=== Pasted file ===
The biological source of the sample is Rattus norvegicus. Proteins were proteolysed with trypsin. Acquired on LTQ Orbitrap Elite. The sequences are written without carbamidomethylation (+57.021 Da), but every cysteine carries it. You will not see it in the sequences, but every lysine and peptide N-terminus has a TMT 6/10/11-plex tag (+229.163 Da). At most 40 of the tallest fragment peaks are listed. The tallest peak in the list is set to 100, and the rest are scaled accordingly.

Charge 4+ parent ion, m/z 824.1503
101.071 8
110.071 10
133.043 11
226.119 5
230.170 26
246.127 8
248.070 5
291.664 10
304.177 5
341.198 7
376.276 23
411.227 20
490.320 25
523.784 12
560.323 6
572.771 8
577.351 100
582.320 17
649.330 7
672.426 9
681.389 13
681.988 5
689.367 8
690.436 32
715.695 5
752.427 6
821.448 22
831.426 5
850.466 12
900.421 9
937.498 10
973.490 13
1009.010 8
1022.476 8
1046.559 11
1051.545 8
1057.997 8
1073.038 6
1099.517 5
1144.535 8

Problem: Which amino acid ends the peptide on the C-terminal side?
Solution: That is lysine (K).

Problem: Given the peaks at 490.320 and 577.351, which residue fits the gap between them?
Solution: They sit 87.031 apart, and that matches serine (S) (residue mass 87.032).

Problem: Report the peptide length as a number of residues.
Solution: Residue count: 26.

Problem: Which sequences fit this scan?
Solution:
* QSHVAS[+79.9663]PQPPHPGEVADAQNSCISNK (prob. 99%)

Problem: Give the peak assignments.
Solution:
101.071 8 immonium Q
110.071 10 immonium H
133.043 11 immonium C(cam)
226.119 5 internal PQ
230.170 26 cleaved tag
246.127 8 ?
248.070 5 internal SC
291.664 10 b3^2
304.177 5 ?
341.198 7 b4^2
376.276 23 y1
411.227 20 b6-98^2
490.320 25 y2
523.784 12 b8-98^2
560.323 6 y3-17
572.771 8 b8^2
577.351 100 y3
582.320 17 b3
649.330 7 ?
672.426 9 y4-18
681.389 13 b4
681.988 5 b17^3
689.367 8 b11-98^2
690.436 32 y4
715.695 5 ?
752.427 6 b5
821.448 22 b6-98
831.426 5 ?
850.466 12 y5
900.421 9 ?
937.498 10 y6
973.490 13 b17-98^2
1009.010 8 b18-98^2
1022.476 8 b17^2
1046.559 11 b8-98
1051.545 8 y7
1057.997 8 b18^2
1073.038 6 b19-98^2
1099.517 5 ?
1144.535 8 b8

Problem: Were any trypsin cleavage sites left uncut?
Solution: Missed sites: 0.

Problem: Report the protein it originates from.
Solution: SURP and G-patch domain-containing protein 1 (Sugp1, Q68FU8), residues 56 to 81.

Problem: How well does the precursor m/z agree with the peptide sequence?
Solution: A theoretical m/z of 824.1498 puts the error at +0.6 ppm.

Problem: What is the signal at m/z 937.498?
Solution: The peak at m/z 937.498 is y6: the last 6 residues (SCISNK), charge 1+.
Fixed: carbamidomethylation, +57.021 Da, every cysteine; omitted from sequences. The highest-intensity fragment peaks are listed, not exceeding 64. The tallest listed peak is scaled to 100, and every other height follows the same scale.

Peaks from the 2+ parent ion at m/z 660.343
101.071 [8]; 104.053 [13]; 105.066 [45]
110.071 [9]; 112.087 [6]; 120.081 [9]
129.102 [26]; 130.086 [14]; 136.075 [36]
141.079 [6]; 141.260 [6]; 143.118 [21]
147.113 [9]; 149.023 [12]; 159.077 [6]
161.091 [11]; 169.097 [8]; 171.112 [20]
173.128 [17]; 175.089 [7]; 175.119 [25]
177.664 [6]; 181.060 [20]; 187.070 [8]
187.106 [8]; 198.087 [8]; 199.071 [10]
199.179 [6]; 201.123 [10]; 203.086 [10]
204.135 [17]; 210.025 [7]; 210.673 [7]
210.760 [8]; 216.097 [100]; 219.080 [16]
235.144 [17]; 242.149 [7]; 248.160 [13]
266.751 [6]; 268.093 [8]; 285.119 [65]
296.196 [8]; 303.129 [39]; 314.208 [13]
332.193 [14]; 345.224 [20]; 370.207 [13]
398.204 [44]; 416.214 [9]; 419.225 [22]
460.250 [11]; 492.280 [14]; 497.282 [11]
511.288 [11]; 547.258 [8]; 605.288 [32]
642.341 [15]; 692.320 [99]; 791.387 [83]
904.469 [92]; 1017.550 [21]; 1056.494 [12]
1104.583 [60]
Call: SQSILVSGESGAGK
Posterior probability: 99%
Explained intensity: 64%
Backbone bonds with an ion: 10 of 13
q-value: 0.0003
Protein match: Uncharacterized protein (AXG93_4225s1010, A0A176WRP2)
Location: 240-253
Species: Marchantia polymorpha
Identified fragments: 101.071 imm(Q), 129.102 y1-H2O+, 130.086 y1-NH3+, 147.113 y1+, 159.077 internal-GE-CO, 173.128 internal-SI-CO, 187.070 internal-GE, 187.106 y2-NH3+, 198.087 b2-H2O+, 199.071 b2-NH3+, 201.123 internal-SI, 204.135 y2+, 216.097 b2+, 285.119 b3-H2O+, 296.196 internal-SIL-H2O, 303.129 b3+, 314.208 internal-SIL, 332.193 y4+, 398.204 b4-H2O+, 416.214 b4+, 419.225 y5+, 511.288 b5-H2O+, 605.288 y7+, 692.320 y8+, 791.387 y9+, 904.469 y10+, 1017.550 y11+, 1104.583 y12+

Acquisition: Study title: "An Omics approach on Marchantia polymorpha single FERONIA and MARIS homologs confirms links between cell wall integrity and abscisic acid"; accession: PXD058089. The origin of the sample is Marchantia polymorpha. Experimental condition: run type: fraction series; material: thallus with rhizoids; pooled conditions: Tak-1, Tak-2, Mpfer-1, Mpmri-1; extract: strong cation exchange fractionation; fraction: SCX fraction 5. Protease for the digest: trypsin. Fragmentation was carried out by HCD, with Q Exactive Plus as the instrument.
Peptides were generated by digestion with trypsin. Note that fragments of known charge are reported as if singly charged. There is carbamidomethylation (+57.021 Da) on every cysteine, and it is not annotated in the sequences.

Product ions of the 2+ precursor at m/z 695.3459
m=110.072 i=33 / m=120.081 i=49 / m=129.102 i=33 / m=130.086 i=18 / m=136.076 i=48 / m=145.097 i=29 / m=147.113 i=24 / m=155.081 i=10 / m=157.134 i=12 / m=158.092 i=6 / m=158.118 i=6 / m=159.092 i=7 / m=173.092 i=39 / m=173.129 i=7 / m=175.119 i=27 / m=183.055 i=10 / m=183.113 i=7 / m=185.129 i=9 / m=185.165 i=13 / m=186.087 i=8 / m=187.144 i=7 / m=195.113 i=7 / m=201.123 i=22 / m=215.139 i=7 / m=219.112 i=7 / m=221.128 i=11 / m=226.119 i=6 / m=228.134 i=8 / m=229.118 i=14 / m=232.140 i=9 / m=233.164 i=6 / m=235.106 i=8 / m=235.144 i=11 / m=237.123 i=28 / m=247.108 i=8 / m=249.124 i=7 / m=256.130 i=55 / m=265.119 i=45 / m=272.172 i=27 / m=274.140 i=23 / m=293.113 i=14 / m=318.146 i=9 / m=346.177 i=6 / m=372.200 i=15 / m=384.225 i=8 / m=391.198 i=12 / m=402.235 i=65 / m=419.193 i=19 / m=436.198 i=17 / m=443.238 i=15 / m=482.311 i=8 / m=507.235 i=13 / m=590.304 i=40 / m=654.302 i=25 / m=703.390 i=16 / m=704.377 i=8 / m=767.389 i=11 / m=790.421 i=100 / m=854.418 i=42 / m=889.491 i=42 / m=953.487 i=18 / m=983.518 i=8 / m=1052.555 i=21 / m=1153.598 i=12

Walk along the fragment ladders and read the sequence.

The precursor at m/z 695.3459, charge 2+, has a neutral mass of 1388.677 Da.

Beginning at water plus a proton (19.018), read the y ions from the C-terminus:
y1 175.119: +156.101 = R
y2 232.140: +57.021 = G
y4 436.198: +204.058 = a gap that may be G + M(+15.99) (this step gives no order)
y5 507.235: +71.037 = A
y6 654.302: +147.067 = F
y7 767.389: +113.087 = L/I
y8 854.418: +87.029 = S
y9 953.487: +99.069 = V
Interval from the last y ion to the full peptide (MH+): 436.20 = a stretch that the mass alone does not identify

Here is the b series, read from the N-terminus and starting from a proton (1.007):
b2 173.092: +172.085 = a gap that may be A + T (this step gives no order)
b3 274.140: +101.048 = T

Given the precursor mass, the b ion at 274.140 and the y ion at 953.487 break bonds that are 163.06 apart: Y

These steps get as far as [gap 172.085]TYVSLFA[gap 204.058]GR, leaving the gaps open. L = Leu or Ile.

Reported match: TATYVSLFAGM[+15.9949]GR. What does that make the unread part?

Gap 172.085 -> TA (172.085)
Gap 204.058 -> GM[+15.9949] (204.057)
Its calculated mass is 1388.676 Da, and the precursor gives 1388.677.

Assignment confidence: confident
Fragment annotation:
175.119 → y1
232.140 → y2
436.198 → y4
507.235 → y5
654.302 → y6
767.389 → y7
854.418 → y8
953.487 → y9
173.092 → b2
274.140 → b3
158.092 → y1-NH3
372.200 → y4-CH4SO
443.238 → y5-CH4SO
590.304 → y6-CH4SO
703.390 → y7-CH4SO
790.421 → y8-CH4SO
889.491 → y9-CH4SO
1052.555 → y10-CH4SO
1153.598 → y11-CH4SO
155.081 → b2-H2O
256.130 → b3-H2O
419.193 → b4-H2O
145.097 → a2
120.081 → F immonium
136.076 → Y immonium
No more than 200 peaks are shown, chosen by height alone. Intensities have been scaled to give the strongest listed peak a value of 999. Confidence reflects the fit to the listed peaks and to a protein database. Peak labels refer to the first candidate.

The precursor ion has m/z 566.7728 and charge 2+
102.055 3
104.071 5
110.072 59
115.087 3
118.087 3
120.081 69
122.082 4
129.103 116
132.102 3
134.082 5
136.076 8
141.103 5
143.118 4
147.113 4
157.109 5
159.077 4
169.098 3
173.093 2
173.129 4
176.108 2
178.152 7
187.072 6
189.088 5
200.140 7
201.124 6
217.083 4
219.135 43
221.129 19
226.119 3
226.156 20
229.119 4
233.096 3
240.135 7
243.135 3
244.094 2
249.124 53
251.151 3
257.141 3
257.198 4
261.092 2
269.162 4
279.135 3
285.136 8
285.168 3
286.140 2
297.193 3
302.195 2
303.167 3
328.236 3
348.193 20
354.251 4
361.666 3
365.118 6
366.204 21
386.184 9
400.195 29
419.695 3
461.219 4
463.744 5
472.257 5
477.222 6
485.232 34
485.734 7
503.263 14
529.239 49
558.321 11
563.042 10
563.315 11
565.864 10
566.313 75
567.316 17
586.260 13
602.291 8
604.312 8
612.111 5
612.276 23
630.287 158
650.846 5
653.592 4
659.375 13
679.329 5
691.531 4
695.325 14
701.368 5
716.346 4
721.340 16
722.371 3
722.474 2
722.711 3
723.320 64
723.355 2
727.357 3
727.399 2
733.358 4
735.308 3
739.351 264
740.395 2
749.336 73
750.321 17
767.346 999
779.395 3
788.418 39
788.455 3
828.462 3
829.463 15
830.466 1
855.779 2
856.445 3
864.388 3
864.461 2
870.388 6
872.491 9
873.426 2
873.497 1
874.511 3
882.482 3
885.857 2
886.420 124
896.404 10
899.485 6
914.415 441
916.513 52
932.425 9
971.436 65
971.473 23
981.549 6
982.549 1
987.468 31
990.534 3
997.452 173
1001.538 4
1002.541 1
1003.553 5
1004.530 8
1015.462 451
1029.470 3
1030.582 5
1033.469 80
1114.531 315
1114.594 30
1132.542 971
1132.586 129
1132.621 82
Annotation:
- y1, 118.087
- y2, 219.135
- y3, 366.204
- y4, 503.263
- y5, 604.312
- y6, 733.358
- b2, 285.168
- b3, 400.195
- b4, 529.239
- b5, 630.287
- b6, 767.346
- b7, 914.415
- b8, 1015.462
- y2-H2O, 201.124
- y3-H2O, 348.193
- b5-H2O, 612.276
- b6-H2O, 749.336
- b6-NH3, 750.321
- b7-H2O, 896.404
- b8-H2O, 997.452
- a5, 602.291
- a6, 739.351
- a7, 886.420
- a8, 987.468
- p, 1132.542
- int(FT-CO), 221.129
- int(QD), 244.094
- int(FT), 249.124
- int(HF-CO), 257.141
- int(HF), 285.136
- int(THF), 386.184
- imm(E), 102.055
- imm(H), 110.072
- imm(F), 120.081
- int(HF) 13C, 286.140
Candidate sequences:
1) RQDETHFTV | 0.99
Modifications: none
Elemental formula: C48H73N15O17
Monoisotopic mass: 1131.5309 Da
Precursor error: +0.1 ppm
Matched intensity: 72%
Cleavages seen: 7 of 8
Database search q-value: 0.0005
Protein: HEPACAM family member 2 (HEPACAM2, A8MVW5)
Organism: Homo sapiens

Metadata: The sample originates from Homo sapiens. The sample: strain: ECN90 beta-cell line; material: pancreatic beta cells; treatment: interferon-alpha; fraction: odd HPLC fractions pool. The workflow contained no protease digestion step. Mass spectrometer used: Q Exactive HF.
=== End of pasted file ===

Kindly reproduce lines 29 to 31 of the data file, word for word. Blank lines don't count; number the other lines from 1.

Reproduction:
821.448 22
831.426 5
850.466 12